Three hundred years ago this month, Scotland and England became united under an Act of Union.
Although a Scottish Parliament has existed again since 1999, a strong sense of distinction has existed between the two countries over the past three centuries. The Act of Union was never one of equals ? even today England’s population is virtually ten times that of its northern neighbour.
Funnily enough, my earliest memories were from a time when I lived in Scotland. My late father, while he was serving in the army, was posted to Edinburgh during 1967 and 1968. Certainly I remember how cold the Scottish winters were ? I suspect global warming or not, things haven’t changed that much in the past forty years!
Scots still have their own distinct legal system; north of the border post boxes may be painted red, but the initials inscribing the monarch are E I R ? our present day queen is the first Elizabeth to reign in Scotland; her sixteenth century namesake never did and is best remembered for ordering the execution of the tragic Mary Queen of Scots.
Today we are at something of a crossroads, partly because of the existence of what is described as ‘the West Lothian’ question. Indeed since the Scots have had their own parliament, this has become an even more serious matter. Scotland’s constituency MPs in the Westminster parliament represent not a single constituent on health, education or transport matters, for example, as these matters are devolved to the Scottish Parliament. Accordingly we are left in the perverse situation that an MP for a Scottish constituency who cannot speak for his own constituents on hospital closures can happily vote for government policy which affects the future of St Mary’s Paddington or Barts here in the centre of London.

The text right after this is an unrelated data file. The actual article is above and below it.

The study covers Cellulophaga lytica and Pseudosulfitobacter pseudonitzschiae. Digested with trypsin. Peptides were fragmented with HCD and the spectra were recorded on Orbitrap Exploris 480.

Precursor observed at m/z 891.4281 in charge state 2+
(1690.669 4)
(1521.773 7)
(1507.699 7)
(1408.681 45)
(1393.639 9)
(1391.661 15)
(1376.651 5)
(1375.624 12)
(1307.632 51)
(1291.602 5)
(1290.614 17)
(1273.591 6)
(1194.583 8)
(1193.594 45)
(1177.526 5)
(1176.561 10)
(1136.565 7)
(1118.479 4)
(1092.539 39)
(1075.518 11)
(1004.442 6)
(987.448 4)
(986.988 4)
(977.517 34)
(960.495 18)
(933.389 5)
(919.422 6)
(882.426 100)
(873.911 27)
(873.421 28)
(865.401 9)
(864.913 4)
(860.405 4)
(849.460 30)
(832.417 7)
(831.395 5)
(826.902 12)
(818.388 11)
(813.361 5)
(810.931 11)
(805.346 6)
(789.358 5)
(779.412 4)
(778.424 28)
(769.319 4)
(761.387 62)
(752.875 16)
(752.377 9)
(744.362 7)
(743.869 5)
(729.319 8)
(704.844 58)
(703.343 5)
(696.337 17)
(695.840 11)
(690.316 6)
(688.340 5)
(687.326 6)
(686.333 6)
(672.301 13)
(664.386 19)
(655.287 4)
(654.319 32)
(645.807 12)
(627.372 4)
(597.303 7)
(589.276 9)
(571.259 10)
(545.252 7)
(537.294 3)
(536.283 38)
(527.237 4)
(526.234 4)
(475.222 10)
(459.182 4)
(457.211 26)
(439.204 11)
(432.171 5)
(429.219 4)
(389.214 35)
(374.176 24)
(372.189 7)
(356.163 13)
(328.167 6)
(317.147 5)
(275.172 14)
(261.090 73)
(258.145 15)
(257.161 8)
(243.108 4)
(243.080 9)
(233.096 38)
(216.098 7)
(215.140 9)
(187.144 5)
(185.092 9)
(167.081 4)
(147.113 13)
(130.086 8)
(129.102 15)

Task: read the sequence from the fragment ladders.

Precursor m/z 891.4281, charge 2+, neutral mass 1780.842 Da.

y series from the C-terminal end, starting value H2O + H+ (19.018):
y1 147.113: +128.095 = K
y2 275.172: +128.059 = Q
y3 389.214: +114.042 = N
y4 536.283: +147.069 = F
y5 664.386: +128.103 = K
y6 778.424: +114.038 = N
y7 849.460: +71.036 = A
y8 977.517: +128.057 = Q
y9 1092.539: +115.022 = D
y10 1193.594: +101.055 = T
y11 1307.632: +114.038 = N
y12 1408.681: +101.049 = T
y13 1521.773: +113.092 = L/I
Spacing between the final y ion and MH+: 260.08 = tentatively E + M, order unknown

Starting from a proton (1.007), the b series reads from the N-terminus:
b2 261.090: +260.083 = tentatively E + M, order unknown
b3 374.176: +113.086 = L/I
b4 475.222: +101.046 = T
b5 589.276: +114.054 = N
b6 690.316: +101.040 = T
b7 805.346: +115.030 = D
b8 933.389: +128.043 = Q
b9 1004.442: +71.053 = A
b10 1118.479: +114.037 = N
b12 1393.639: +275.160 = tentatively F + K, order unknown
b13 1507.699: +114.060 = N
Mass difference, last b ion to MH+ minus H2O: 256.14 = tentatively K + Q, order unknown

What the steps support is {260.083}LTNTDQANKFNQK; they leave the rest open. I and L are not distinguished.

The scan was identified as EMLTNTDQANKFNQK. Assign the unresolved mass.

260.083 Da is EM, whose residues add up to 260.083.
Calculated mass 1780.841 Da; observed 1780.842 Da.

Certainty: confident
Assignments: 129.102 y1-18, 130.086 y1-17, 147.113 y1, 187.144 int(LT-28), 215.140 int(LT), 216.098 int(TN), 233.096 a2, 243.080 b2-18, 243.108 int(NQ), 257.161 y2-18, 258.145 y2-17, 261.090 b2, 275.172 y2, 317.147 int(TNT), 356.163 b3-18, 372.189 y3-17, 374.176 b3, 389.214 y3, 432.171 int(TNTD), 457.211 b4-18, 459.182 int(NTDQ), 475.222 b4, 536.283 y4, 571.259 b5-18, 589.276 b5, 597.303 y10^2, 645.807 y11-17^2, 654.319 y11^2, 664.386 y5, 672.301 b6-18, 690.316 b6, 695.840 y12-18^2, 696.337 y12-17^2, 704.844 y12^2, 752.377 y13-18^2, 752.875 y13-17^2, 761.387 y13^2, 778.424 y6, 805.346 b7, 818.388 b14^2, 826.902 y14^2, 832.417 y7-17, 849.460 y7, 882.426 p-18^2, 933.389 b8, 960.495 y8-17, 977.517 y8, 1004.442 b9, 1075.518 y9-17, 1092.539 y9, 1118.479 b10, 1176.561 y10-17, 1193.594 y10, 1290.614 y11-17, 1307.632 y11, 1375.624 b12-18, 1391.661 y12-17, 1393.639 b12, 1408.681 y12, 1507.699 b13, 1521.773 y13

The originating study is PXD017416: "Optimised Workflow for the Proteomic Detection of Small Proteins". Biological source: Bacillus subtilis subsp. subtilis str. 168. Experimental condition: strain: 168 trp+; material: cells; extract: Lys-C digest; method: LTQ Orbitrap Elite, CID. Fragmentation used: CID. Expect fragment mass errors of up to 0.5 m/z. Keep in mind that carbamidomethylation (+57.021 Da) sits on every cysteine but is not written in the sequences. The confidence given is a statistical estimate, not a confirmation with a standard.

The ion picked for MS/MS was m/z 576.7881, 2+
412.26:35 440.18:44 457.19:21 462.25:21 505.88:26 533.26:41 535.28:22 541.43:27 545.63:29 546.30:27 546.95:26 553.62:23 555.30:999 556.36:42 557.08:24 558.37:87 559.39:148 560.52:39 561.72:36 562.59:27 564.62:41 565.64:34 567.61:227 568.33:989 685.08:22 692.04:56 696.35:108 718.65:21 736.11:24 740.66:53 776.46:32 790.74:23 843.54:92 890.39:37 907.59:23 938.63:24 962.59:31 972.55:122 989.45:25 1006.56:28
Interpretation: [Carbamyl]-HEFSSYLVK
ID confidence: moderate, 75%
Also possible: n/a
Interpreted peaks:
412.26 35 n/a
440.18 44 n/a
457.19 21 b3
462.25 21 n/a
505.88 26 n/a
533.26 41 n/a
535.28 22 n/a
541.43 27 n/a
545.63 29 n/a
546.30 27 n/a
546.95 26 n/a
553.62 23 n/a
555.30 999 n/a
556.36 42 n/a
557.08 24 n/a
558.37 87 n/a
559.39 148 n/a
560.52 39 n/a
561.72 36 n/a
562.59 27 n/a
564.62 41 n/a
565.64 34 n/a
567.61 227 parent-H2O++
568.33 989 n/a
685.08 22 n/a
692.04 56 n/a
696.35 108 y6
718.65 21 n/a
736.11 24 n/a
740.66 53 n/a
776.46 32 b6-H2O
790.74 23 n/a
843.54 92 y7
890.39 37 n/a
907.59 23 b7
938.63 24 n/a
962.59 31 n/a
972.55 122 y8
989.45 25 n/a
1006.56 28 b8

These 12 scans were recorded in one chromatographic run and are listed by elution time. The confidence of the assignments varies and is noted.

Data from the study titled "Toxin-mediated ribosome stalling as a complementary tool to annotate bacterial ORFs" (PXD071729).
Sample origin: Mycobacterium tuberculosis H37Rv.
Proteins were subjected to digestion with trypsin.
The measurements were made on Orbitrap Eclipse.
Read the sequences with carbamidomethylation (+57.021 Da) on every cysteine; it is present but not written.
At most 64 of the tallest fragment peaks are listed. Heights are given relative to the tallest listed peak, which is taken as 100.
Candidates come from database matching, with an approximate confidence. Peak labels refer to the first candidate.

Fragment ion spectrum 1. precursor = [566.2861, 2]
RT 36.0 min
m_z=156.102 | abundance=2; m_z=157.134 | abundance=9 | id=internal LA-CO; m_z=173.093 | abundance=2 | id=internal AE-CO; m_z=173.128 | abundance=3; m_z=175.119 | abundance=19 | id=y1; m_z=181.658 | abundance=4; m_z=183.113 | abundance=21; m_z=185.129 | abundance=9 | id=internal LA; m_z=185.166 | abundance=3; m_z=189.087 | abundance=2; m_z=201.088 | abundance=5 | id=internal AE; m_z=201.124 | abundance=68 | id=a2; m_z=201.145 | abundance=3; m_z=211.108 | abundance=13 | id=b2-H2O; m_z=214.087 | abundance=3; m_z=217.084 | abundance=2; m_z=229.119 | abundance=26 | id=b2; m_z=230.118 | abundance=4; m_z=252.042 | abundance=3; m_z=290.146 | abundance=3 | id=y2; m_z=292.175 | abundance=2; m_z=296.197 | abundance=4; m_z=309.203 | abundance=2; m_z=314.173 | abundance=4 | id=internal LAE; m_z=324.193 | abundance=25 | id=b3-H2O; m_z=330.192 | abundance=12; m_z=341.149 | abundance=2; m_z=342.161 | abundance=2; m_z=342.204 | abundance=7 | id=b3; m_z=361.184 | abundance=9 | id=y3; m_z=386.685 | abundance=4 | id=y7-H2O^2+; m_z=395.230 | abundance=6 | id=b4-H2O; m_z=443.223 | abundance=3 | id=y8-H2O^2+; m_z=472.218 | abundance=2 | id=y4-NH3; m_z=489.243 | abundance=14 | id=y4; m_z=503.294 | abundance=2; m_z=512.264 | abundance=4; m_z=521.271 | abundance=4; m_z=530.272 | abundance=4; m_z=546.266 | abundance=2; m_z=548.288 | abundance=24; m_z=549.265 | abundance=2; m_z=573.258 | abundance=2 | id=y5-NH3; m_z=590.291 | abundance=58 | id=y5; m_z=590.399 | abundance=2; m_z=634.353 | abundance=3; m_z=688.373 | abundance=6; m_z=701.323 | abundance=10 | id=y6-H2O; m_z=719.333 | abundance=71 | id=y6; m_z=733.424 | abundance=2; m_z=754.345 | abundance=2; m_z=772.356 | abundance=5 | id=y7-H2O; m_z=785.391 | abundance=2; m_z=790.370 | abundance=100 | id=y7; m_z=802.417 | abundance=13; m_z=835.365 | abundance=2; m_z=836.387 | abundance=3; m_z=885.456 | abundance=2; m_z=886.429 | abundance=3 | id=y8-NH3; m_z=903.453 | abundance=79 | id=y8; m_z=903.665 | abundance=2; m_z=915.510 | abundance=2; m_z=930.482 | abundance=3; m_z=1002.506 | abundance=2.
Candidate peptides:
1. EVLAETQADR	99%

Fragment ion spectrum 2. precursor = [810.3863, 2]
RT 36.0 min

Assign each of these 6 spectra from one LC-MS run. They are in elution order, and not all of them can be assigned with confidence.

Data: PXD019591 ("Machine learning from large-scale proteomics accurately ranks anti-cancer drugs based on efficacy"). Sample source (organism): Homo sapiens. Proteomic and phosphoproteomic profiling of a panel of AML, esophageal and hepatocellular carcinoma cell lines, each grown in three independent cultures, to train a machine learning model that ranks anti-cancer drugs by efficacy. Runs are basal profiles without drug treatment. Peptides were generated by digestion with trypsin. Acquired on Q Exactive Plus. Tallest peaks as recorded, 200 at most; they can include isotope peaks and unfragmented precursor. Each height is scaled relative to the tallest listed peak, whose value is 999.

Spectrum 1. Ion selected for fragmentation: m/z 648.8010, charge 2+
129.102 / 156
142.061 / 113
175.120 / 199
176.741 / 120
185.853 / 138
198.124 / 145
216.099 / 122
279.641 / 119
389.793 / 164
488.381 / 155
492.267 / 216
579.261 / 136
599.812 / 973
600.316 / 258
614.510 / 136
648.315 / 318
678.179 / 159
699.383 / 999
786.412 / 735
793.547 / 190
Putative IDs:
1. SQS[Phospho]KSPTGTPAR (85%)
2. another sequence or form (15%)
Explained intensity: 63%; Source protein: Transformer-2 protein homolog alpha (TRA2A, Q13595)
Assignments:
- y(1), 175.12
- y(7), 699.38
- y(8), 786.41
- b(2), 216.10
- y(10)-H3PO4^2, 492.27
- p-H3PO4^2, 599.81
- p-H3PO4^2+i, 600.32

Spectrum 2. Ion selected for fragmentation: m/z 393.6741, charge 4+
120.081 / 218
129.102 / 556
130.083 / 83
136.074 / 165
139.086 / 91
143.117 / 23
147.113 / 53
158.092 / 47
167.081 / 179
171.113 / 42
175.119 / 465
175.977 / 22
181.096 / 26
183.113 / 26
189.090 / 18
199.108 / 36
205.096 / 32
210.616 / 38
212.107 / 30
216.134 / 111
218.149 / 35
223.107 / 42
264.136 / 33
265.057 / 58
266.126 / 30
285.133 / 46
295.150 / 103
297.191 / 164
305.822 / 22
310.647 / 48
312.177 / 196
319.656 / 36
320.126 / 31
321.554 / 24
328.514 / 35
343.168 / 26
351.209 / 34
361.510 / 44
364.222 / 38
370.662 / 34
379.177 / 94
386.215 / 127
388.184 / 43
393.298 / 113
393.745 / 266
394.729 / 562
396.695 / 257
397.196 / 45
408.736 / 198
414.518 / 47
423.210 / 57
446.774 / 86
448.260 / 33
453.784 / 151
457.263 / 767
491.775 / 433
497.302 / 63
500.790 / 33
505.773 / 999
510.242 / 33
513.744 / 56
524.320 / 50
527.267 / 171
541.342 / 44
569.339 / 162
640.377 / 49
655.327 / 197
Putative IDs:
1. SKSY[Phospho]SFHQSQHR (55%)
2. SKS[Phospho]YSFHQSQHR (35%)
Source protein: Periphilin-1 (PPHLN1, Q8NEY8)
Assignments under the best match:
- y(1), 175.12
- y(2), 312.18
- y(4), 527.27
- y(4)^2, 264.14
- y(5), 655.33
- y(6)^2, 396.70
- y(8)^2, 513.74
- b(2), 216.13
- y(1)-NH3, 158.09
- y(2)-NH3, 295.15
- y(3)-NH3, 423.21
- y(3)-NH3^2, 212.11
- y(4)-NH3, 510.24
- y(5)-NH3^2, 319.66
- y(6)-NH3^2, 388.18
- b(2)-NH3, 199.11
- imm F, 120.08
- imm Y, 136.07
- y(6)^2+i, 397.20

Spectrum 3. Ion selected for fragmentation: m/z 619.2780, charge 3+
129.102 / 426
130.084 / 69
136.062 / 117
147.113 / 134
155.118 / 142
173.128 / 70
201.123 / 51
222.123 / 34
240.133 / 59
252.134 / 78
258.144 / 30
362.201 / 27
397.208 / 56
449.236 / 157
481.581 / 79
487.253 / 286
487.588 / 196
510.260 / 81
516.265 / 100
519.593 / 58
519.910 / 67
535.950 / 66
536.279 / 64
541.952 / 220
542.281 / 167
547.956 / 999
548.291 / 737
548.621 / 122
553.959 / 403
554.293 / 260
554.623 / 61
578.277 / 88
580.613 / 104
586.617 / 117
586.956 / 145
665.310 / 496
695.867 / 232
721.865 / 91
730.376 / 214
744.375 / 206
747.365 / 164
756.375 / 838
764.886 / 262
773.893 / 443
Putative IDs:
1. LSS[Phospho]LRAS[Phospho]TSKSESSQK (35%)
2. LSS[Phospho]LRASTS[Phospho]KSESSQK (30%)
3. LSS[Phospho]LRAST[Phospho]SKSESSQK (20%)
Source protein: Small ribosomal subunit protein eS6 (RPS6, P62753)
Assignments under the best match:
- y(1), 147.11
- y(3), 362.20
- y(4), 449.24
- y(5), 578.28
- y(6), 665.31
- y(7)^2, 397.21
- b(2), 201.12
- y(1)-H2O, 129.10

It is for this reason that the Conservatives have sought to introduce "English votes on English laws." Admittedly, it will sometimes be very difficult to judge whether a particular piece of legislation will apply under this rule, but the Conservatives would argue that this is a complication which has been foisted upon them.
As a Conservative of sceptical disposition, I have watched Chancellor Gordon Brown’s interventions in this debate in recent years with some amusement. He has talked boldly about the importance of Britishness ? largely because he recognises that his Scottishness potentially does him political damage here in England. Now he criticises the Conservatives for trying to make political capital out of this issue (which admittedly we are!). However in this regard he is really trying to have his cake and eat it ? Mr Brown and his Labour party always had a keen eye on partisan political advantage in promoting devolution up to the 1997 election (which led to the creation of the Scottish Parliament after a referendum) and now he is reaping what his government have sown. Make no mistake ? the future of the UK has been endangered by his government’s playing fast and loose with the constitution.
The Prime Minister has also recently entered into this debate by suggesting that ‘a separate English parliament would be unworkable and unnecessary’. He makes the contentious claim that it would be unworkable to have two different classes of MP here in Parliament. Yet since the 1999 devolution, we have ? in my view ? had precisely that.